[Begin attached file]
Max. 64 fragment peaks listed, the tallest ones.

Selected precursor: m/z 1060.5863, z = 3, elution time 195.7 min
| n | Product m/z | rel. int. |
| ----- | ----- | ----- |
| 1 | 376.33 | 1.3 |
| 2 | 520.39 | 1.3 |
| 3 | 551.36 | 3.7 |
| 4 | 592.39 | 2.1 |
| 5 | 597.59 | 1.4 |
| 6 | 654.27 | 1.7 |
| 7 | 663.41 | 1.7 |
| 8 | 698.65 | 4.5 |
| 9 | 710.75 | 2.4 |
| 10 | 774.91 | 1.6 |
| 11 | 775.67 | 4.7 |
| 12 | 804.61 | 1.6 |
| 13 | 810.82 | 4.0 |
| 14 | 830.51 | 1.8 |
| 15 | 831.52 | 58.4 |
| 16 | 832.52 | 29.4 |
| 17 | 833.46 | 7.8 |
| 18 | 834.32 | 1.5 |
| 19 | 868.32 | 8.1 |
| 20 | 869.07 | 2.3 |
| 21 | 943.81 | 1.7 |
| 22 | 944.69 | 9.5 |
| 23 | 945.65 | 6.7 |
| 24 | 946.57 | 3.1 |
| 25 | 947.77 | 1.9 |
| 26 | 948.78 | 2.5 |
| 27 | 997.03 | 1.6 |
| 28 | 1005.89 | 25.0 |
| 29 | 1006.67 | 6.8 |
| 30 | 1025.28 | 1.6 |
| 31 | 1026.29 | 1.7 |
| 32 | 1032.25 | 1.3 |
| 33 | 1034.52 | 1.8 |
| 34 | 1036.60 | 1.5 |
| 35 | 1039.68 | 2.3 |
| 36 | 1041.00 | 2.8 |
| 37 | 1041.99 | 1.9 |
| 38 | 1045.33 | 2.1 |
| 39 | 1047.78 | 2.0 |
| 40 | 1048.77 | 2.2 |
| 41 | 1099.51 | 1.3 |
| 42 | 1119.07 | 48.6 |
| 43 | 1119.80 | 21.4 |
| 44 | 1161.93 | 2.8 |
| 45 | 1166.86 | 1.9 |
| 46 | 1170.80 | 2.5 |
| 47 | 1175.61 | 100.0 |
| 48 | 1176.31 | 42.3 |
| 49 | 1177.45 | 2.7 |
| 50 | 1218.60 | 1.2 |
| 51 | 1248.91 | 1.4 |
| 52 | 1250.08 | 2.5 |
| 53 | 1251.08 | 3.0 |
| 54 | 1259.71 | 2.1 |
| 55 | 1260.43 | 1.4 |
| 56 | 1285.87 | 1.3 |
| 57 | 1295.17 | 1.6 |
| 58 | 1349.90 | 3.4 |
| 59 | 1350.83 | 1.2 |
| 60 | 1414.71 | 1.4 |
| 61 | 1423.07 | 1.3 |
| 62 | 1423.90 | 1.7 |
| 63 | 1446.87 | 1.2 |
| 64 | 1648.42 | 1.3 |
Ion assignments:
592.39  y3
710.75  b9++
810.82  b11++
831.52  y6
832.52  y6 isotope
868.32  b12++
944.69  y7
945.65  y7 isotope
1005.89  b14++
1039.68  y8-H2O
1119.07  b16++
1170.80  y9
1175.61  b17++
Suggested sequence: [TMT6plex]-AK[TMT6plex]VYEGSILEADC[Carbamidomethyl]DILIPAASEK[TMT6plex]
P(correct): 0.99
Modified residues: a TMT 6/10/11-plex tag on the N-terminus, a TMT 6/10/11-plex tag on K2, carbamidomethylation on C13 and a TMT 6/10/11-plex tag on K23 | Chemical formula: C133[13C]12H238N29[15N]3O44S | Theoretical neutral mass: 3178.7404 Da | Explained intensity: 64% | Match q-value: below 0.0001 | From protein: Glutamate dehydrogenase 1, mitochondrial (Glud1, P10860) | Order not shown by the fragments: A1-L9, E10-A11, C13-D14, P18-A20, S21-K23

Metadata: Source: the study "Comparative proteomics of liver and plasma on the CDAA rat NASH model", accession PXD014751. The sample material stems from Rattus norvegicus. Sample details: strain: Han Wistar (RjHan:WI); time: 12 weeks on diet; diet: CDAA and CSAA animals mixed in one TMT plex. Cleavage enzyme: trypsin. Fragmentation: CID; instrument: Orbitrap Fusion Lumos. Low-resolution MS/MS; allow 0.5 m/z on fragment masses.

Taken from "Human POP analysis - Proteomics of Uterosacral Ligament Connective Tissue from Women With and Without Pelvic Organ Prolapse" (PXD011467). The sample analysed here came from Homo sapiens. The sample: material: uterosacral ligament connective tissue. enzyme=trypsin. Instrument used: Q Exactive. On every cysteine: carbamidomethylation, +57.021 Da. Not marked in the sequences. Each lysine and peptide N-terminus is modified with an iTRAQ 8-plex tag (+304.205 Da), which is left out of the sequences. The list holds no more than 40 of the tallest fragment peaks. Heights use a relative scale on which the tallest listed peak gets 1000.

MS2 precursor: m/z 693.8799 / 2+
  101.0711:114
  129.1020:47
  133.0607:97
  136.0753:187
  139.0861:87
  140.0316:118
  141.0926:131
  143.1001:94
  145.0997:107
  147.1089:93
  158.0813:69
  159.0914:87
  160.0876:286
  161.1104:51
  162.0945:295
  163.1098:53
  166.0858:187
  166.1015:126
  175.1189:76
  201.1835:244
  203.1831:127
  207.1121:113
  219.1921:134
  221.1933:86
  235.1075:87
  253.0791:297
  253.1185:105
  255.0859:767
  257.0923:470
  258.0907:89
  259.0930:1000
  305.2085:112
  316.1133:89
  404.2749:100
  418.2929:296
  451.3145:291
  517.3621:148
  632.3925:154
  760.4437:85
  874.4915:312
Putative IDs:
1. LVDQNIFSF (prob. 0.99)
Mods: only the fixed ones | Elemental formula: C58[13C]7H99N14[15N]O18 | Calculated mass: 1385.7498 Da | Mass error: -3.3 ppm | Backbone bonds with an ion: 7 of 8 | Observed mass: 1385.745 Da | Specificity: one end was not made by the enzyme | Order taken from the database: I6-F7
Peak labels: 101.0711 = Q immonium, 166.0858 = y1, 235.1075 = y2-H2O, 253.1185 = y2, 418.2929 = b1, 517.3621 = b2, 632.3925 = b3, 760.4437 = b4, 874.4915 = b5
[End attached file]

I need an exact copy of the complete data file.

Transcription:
Max. 64 fragment peaks listed, the tallest ones.

Selected precursor: m/z 1060.5863, z = 3, elution time 195.7 min
| n | Product m/z | rel. int. |
| ----- | ----- | ----- |
| 1 | 376.33 | 1.3 |
| 2 | 520.39 | 1.3 |
| 3 | 551.36 | 3.7 |
| 4 | 592.39 | 2.1 |
| 5 | 597.59 | 1.4 |
| 6 | 654.27 | 1.7 |
| 7 | 663.41 | 1.7 |
| 8 | 698.65 | 4.5 |
| 9 | 710.75 | 2.4 |
| 10 | 774.91 | 1.6 |
| 11 | 775.67 | 4.7 |
| 12 | 804.61 | 1.6 |
| 13 | 810.82 | 4.0 |
| 14 | 830.51 | 1.8 |
| 15 | 831.52 | 58.4 |
| 16 | 832.52 | 29.4 |
| 17 | 833.46 | 7.8 |
| 18 | 834.32 | 1.5 |
| 19 | 868.32 | 8.1 |
| 20 | 869.07 | 2.3 |
| 21 | 943.81 | 1.7 |
| 22 | 944.69 | 9.5 |
| 23 | 945.65 | 6.7 |
| 24 | 946.57 | 3.1 |
| 25 | 947.77 | 1.9 |
| 26 | 948.78 | 2.5 |
| 27 | 997.03 | 1.6 |
| 28 | 1005.89 | 25.0 |
| 29 | 1006.67 | 6.8 |
| 30 | 1025.28 | 1.6 |
| 31 | 1026.29 | 1.7 |
| 32 | 1032.25 | 1.3 |
| 33 | 1034.52 | 1.8 |
| 34 | 1036.60 | 1.5 |
| 35 | 1039.68 | 2.3 |
| 36 | 1041.00 | 2.8 |
| 37 | 1041.99 | 1.9 |
| 38 | 1045.33 | 2.1 |
| 39 | 1047.78 | 2.0 |
| 40 | 1048.77 | 2.2 |
| 41 | 1099.51 | 1.3 |
| 42 | 1119.07 | 48.6 |
| 43 | 1119.80 | 21.4 |
| 44 | 1161.93 | 2.8 |
| 45 | 1166.86 | 1.9 |
| 46 | 1170.80 | 2.5 |
| 47 | 1175.61 | 100.0 |
| 48 | 1176.31 | 42.3 |
| 49 | 1177.45 | 2.7 |
| 50 | 1218.60 | 1.2 |
| 51 | 1248.91 | 1.4 |
| 52 | 1250.08 | 2.5 |
| 53 | 1251.08 | 3.0 |
| 54 | 1259.71 | 2.1 |
| 55 | 1260.43 | 1.4 |
| 56 | 1285.87 | 1.3 |
| 57 | 1295.17 | 1.6 |
| 58 | 1349.90 | 3.4 |
| 59 | 1350.83 | 1.2 |
| 60 | 1414.71 | 1.4 |
| 61 | 1423.07 | 1.3 |
| 62 | 1423.90 | 1.7 |
| 63 | 1446.87 | 1.2 |
| 64 | 1648.42 | 1.3 |
Ion assignments:
592.39  y3
710.75  b9++
810.82  b11++
831.52  y6
832.52  y6 isotope
868.32  b12++
944.69  y7
945.65  y7 isotope
1005.89  b14++
1039.68  y8-H2O
1119.07  b16++
1170.80  y9
1175.61  b17++
Suggested sequence: [TMT6plex]-AK[TMT6plex]VYEGSILEADC[Carbamidomethyl]DILIPAASEK[TMT6plex]
P(correct): 0.99
Modified residues: a TMT 6/10/11-plex tag on the N-terminus, a TMT 6/10/11-plex tag on K2, carbamidomethylation on C13 and a TMT 6/10/11-plex tag on K23 | Chemical formula: C133[13C]12H238N29[15N]3O44S | Theoretical neutral mass: 3178.7404 Da | Explained intensity: 64% | Match q-value: below 0.0001 | From protein: Glutamate dehydrogenase 1, mitochondrial (Glud1, P10860) | Order not shown by the fragments: A1-L9, E10-A11, C13-D14, P18-A20, S21-K23

Metadata: Source: the study "Comparative proteomics of liver and plasma on the CDAA rat NASH model", accession PXD014751. The sample material stems from Rattus norvegicus. Sample details: strain: Han Wistar (RjHan:WI); time: 12 weeks on diet; diet: CDAA and CSAA animals mixed in one TMT plex. Cleavage enzyme: trypsin. Fragmentation: CID; instrument: Orbitrap Fusion Lumos. Low-resolution MS/MS; allow 0.5 m/z on fragment masses.

Taken from "Human POP analysis - Proteomics of Uterosacral Ligament Connective Tissue from Women With and Without Pelvic Organ Prolapse" (PXD011467). The sample analysed here came from Homo sapiens. The sample: material: uterosacral ligament connective tissue. enzyme=trypsin. Instrument used: Q Exactive. On every cysteine: carbamidomethylation, +57.021 Da. Not marked in the sequences. Each lysine and peptide N-terminus is modified with an iTRAQ 8-plex tag (+304.205 Da), which is left out of the sequences. The list holds no more than 40 of the tallest fragment peaks. Heights use a relative scale on which the tallest listed peak gets 1000.

MS2 precursor: m/z 693.8799 / 2+
  101.0711:114
  129.1020:47
  133.0607:97
  136.0753:187
  139.0861:87
  140.0316:118
  141.0926:131
  143.1001:94
  145.0997:107
  147.1089:93
  158.0813:69
  159.0914:87
  160.0876:286
  161.1104:51
  162.0945:295
  163.1098:53
  166.0858:187
  166.1015:126
  175.1189:76
  201.1835:244
  203.1831:127
  207.1121:113
  219.1921:134
  221.1933:86
  235.1075:87
  253.0791:297
  253.1185:105
  255.0859:767
  257.0923:470
  258.0907:89
  259.0930:1000
  305.2085:112
  316.1133:89
  404.2749:100
  418.2929:296
  451.3145:291
  517.3621:148
  632.3925:154
  760.4437:85
  874.4915:312
Putative IDs:
1. LVDQNIFSF (prob. 0.99)
Mods: only the fixed ones | Elemental formula: C58[13C]7H99N14[15N]O18 | Calculated mass: 1385.7498 Da | Mass error: -3.3 ppm | Backbone bonds with an ion: 7 of 8 | Observed mass: 1385.745 Da | Specificity: one end was not made by the enzyme | Order taken from the database: I6-F7
Peak labels: 101.0711 = Q immonium, 166.0858 = y1, 235.1075 = y2-H2O, 253.1185 = y2, 418.2929 = b1, 517.3621 = b2, 632.3925 = b3, 760.4437 = b4, 874.4915 = b5